Colonsay is a beautiful island with an unusually large number of holiday homes (40% of the island’s housing stock). These are homes that had previously been rented locally but over time the island’s owner, Lord Strathcona, gradually transferred their use into more profitable holiday lets. The relationship between community and laird has never been easy, with community aspirations to develop their own housing and other enterprises rarely receiving better than a lukewarm response. Finally, a parcel of land has been purchased from the estate for new housing. Perhaps some light at the end of a very long tunnel.
There’s something called the ‘evidence paradox’ that anyone who has worked in the community sector for any length of time will have bumped up against if not necessarily recognised as such. It arises at that point where you conclude that all you need to do is ‘tell your story’ more compellingly to convince the doubters of the merits of your work. Do that and the walls of resistance will surely crumble. But they don’t. That system which has proved so resistant to your charms, is looking in the wrong place for the evidence. Interesting new report from New Local.
The danger in constantly referencing a ‘mental health crisis’ (which predates the pandemic but has certainly been massively accentuated by it) is that we assume a comprehensive response is being formulated. In recent editions of this briefing, the role of community based mental health services has been highlighted but the extent of need being met is only the tip of the iceberg. Research from Support in Mind Scotland indicates 93% of people in marginalised rural communities recognise Covid as having impacted on their mental health. Interestingly, the most useful support is reported as coming from hyper-local connections.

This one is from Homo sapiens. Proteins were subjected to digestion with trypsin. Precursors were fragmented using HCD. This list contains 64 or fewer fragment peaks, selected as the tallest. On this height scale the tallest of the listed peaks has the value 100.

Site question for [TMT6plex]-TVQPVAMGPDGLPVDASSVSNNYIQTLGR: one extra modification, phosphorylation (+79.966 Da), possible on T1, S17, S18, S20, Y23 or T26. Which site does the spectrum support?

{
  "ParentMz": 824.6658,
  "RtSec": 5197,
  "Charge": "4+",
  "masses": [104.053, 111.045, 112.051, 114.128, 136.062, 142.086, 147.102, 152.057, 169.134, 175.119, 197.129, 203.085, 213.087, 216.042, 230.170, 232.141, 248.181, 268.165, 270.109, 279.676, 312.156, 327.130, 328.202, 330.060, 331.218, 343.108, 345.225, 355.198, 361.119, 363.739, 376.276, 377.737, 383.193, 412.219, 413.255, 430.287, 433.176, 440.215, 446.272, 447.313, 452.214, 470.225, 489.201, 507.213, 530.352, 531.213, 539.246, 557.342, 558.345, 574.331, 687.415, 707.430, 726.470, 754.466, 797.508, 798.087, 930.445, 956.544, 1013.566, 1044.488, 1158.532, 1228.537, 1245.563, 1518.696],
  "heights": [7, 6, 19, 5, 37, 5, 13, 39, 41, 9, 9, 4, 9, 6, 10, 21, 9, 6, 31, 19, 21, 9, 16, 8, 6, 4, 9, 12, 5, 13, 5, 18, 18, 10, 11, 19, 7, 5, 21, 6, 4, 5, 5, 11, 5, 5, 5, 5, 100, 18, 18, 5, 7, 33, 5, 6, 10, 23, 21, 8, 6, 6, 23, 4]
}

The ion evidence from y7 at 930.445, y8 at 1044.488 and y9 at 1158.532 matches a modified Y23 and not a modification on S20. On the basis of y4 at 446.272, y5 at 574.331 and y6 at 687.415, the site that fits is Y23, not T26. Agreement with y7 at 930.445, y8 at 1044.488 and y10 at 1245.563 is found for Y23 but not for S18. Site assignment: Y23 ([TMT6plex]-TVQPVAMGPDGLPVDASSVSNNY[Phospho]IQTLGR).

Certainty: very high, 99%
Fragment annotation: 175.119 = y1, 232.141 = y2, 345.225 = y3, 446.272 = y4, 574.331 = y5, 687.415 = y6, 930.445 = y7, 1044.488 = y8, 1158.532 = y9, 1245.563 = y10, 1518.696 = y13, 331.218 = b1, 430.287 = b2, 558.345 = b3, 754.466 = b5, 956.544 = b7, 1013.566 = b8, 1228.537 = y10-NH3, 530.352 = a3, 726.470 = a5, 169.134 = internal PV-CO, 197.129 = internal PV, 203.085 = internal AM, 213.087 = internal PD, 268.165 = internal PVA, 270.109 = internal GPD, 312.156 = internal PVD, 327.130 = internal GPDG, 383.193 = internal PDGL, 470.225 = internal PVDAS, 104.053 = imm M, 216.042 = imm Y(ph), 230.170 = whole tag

As the merest glimmer of an end to Covid comes into view, an anthology of essays, short stories and poems, is published which seeks to explore the opportunities for a better post-Covid future. Oliver ‘Dr Democracy’ Escobar, has contributed his own thoughts in a short piece which could be summarised by this apparent paradox – we all love the idea of democracy but despair at the way it is being practised. The answer, he argues, is to expand our democratic lives. Read the piece or hear him speak at next week’s Rural Parliament.
The National Grid connects with our islands via subsea cables which in the case of Harris and Lewis, runs between Skye and Harris. Until that is, an unexplained deep sea incident last October caused the cable to come apart and leave the islands reliant on an expensive (£1m per month) and heavily polluting (70,000 litres per day) diesel power station. The financial implications for community owned wind farms (and commercial operators) have been nothing short of catastrophic. Community Energy Scotland has been supporting both community and commercial generators to make their case to Scottish Government.
Community Links is an independent Lanarkshire-based Community Anchor organisation. Established in 2002, Community Links has a proven track record and passion for working with, encouraging and supporting communities to co-produce sustainable and meaningful involvement, participation and community-owned change. We are a value-based organisation, and this is reflected in how we deliver our services and interact with the communities we serve.Find out more